Course Staff

    Course Coordinator: Professor Han Baltussen

    Course Timetable

    The full timetable of all activities for this course can be accessed from Course Planner.

  • Learning Outcomes
    Course Learning Outcomes

    On successful completion of this course students will be able to

    1 Analyse basic characteristics of Greek and Latin words, grammar and syntax
    2 Interpret the principles and mechanisms of word formations
    3 Identify the components of biomedical & scientific terms
    4 Demonstrate familiarity with the historical context of early modern word formations in science
    5 Demonstrate a broad understanding of the contributions made by Greek and Latin to the English language
    University Graduate Attributes

    This course will provide students with an opportunity to develop the Graduate Attribute(s) specified below:

    University Graduate Attribute Course Learning Outcome(s)
    Deep discipline knowledge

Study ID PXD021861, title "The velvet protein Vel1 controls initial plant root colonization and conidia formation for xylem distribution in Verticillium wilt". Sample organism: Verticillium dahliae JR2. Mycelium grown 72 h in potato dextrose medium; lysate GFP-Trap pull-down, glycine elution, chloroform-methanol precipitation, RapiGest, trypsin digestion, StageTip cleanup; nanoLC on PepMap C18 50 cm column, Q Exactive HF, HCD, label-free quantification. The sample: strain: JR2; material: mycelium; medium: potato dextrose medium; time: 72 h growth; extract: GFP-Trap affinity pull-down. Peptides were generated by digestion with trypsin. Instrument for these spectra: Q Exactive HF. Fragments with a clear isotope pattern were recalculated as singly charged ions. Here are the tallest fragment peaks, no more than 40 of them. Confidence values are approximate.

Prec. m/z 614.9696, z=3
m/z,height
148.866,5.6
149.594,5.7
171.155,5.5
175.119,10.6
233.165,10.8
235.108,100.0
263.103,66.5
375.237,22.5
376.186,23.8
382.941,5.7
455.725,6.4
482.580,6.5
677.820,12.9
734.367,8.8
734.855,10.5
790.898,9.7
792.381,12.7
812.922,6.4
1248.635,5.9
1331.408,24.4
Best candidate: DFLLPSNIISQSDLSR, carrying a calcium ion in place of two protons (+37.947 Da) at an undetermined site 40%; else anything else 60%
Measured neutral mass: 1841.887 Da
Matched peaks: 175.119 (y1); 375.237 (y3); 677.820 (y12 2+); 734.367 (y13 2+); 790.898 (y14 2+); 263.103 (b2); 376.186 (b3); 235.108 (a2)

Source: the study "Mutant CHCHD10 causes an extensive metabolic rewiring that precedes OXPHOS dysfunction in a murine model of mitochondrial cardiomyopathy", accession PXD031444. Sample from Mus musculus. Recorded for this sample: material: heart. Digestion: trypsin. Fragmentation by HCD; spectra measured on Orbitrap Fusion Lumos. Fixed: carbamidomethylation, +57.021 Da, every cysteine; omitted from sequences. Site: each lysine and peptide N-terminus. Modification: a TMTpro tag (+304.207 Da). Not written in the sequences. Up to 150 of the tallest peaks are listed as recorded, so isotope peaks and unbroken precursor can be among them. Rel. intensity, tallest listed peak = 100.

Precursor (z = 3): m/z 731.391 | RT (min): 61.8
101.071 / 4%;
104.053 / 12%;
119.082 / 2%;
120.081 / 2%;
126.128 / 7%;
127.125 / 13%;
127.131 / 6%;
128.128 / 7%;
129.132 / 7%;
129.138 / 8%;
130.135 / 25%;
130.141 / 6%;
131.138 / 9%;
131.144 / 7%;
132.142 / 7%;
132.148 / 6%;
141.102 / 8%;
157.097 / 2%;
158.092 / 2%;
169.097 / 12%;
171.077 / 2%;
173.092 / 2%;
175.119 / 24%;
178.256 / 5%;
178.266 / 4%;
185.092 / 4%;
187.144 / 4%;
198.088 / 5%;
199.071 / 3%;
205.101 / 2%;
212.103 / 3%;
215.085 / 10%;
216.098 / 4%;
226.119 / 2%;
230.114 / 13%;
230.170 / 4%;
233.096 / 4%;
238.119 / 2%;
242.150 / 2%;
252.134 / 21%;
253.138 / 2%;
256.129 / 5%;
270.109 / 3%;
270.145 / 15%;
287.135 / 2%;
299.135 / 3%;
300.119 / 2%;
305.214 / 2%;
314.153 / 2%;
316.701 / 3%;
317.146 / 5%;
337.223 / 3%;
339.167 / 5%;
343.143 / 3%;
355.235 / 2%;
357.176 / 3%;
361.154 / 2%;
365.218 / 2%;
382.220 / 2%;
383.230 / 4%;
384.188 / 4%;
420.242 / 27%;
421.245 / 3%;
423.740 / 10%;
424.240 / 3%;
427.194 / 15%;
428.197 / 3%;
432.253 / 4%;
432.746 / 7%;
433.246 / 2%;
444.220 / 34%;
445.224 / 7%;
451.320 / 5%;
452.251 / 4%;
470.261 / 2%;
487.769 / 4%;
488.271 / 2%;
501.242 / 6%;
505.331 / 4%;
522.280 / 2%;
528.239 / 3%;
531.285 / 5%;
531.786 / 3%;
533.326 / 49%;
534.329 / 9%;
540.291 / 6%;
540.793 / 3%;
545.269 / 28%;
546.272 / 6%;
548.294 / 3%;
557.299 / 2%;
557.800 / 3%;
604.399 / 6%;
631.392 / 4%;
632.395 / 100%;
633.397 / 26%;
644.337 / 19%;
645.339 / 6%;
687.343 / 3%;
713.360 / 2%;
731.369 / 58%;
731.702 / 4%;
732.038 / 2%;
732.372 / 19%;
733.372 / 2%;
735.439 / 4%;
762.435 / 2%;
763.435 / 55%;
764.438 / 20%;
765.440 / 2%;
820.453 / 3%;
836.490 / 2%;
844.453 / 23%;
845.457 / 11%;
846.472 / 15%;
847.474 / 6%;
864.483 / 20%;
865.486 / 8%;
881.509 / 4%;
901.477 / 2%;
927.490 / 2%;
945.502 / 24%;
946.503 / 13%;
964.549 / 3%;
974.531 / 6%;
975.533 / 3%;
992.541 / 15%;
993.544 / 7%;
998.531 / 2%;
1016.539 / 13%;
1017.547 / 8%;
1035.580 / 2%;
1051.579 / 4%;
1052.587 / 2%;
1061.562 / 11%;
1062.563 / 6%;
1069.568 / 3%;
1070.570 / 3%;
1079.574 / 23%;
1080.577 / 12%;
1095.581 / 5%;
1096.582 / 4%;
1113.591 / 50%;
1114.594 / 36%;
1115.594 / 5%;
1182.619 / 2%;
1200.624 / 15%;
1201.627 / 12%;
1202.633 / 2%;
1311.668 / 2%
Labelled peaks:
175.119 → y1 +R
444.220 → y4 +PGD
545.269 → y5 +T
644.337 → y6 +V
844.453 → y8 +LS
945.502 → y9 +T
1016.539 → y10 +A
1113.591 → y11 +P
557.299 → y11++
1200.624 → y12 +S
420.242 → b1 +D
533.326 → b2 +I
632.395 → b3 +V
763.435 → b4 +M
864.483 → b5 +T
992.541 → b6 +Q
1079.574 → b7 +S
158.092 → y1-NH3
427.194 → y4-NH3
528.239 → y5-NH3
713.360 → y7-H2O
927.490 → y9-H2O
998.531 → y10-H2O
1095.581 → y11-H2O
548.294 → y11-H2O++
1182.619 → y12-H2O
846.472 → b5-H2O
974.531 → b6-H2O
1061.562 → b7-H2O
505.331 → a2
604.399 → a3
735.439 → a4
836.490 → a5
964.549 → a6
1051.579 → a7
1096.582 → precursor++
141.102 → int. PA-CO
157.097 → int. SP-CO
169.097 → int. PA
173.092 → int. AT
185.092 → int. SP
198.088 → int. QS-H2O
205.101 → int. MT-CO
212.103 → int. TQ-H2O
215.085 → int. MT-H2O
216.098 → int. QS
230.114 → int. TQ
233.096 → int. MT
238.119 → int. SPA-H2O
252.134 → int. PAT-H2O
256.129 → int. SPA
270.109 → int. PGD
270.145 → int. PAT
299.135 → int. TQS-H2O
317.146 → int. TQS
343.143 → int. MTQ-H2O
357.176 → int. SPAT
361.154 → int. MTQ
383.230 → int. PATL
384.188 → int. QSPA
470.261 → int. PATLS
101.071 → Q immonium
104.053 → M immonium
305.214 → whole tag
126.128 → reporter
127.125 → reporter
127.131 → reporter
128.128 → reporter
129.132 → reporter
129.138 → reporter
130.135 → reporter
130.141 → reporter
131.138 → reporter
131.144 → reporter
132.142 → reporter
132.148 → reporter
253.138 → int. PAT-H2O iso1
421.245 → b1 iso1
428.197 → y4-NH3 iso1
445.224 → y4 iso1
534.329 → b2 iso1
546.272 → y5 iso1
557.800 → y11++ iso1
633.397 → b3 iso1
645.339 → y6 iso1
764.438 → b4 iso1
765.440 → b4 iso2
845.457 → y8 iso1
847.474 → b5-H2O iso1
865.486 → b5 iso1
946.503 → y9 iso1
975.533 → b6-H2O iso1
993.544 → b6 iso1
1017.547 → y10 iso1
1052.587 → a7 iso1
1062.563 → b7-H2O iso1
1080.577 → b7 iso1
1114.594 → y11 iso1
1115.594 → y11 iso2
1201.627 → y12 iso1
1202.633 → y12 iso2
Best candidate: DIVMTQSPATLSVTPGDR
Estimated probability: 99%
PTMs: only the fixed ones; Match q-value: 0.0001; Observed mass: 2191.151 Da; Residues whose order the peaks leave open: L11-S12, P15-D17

• informed and infused by cutting edge research, scaffolded throughout their program of studies
    • acquired from personal interaction with research active educators, from year 1
    • accredited or validated against national or international standards (for relevant programs)
    1,2
    Critical thinking and problem solving
    • steeped in research methods and rigor
    • based on empirical evidence and the scientific approach to knowledge development
    • demonstrated through appropriate and relevant assessment
    2,3,4
    Teamwork and communication skills
    • developed from, with, and via the SGDE
    • honed through assessment and practice throughout the program of studies
    • encouraged and valued in all aspects of learning
    discussion board
    Career and leadership readiness
    • technology savvy
    • professional and, where relevant, fully accredited